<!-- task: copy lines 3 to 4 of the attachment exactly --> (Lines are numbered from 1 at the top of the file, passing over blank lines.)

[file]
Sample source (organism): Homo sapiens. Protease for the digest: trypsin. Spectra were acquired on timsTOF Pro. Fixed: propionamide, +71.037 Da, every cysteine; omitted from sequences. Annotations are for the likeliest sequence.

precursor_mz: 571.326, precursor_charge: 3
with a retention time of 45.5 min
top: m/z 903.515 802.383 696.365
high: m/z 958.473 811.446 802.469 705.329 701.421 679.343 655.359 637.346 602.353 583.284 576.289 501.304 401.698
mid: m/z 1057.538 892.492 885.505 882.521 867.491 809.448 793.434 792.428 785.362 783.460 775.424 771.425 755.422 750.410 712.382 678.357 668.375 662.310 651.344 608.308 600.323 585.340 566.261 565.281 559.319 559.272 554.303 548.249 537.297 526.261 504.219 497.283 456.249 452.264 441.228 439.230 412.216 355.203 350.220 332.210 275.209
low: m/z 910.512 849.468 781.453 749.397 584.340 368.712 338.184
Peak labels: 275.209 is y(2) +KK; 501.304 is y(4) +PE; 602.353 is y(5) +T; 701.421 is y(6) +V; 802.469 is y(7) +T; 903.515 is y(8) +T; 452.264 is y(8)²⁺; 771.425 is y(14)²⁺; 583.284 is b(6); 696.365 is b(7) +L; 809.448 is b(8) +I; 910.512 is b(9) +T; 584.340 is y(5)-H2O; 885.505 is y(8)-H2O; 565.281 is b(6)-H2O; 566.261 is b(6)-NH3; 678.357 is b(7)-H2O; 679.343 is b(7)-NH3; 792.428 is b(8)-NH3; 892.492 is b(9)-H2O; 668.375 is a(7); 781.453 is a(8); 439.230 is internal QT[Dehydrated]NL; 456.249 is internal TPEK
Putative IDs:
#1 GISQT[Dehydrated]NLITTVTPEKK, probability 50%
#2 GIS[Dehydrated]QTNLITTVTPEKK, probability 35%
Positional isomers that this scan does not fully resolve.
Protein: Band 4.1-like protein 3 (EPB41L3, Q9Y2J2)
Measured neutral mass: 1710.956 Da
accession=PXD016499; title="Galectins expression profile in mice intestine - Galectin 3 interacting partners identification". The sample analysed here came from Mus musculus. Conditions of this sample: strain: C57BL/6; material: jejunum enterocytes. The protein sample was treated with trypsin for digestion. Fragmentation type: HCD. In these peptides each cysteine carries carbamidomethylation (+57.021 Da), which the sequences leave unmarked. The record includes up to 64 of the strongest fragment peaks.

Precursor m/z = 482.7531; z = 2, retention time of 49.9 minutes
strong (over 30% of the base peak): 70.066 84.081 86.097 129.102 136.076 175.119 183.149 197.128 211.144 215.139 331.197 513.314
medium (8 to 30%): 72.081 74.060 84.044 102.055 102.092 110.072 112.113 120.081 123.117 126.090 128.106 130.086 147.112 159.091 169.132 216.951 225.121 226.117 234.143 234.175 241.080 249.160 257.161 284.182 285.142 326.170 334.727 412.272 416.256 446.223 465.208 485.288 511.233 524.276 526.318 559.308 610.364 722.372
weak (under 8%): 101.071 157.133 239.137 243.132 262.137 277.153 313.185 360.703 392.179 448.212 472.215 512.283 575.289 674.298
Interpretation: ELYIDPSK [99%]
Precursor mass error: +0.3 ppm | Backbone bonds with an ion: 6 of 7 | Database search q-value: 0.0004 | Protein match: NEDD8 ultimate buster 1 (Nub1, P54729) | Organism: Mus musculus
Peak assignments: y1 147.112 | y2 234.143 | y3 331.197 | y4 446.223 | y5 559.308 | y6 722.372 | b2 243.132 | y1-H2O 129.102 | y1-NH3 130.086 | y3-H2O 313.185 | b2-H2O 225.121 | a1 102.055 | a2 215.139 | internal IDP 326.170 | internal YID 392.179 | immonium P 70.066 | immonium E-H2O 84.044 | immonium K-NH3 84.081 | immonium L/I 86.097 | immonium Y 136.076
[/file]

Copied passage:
with a retention time of 45.5 min
top: m/z 903.515 802.383 696.365